Massacre victims receive an honor long overdue

By Jacob Wiegand, @JacobWiegand_DE

The Herrin Massacre took place June 21 to 22, 1922.

During this time, a coal miner strike occurred across the nation, but a mine near Herrin brought in non-union workers to keep the mine open. This greatly angered many union workers who were on strike and as a result, many of these non-union workers were killed by those in the union in what became known as the Herrin Massacre.

The massacre claimed the lives of 22 men, 19 non-union and 3 union workers, although others died later as a result of their injuries, Scott Doody, author of “Herrin Massacre,” said.


A ceremony was held at Herrin City Cemetery Thursday to finally honor those who lost their lives 93 years ago. Members of the Herrin American Legion Post 645 and Veterans of Foreign Wars Post 1567 were present to pay tribute to the six World War I veterans who were killed in the massacre.

Frank Fenton, a member of the Herrin Honor Guard, said this is the first time the soldiers have been honored.

“That’s what we’re here for, is to put them to rest the way they should have been,” said Fenton.

Other Herrin residents including city officials were also present.

“Today we’re mending a wound that was opened 93 years ago and I hope the healing process can begin, because it’s something that’s long overdue,” said Bill Sizemore, an alderman and chairman of public works in Herrin.

But some of the victims’ bodies were not discovered until 2013.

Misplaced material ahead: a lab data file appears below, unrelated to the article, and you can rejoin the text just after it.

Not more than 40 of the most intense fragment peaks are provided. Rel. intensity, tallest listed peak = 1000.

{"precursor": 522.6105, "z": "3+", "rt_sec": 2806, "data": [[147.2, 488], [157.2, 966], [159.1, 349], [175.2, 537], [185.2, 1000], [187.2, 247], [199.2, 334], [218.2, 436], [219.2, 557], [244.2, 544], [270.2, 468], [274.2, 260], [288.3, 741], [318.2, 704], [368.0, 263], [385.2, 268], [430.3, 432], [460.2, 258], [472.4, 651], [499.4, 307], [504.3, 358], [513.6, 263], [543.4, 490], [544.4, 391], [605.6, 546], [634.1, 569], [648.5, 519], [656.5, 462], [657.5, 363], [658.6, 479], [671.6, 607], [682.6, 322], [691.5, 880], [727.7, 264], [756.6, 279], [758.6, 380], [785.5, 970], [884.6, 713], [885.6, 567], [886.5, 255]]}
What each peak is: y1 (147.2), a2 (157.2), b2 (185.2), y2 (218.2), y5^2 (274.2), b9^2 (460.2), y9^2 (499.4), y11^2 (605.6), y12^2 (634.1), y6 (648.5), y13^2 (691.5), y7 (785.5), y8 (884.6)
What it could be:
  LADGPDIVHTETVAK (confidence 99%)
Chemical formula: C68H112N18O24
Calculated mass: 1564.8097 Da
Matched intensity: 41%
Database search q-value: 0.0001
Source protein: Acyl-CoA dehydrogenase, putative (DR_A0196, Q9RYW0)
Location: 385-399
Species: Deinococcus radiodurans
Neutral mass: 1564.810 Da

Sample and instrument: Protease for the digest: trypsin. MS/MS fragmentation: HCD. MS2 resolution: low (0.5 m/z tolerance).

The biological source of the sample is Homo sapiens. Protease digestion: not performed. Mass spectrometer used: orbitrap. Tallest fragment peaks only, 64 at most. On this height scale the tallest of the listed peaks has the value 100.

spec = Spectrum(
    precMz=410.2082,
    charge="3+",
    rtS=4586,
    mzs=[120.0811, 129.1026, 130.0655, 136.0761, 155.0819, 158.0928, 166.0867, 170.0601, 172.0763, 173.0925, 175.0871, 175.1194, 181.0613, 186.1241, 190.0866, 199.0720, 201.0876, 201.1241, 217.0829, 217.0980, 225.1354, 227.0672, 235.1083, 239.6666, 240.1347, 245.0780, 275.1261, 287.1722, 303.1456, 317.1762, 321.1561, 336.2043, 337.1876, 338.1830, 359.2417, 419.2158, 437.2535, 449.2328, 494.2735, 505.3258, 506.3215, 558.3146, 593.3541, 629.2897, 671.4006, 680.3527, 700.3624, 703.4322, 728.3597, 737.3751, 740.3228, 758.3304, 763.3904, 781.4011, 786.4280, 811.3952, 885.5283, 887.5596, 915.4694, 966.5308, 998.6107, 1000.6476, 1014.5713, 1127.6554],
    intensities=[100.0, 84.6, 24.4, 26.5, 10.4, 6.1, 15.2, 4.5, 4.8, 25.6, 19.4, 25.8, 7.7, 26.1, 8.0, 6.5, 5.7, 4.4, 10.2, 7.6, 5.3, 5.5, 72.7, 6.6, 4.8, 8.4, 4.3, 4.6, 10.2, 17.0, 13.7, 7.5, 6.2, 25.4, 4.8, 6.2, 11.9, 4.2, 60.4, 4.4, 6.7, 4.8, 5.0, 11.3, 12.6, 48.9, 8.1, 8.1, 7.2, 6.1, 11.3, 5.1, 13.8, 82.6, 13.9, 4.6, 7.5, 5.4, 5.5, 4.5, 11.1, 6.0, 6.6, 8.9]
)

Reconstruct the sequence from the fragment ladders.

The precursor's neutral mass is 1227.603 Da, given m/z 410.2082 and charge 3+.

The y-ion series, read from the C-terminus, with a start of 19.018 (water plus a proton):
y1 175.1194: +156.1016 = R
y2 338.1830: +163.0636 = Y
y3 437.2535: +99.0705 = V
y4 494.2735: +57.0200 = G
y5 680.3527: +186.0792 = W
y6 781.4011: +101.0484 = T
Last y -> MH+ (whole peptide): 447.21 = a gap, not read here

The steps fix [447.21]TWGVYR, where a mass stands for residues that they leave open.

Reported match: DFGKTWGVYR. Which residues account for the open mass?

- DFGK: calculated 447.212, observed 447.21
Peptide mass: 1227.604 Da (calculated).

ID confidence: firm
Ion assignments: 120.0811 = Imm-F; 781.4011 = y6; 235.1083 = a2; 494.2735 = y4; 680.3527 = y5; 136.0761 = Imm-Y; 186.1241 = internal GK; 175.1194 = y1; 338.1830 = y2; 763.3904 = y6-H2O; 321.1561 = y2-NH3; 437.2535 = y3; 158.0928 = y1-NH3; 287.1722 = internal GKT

Doody, who is also a radio talk show host, said someone called into his show telling him to go to Herrin and find the graves of the massacre victims. 


He said he came to Herrin City Cemetery in 2009 only to find the location of the sixteen graves had been lost. Doody said he pulled together a team of excavators which, during about a four year period of time, performed several digs.

“There are popular legends about some being buried on the spot,” Robert Corruccini, a professor emeritus in the department of anthropology and member of the excavation team, said about the potential whereabouts of the other six victims who were not buried in the cemetery.

One of the members of Doody’s team was Steven Di Naso, a geospatial scientist in the department of geology and geography at Eastern Illinois University. Di Naso, who met Doody in March of 2010, said he proposed the idea to map out the cemetery to make a historical model of where all of the bodies were buried.

This led to finding the location of Herrin’s potter’s field, which is another name for a graveyard for strangers and the poor. Eventually the team narrowed down their search to two likely locations.

The first location did not yield the graves of the miners, but on the first day of the team’s excavation of the second location in November of 2013, they found the graves of eight of the sixteen miners.

“History was made here in ’22 and then history was made here again in ’13,” Doody said. “A group of us have made history by finding these guys.”

Last month, a monument was placed at the site where the eight bodies of the victims were discovered.

The excavation team plans to return to Herrin City Cemetery at an unspecified date to continue their search for the other eight victims.

“This is the largest attack of union versus non-union in history of the country,” Doody said. “It’s not the largest loss of life. Like for instance the year before in Virginia, National Guard troops killed coal miners. This was union coal miners killing non-union miners, no outside intervention, no National Guard.”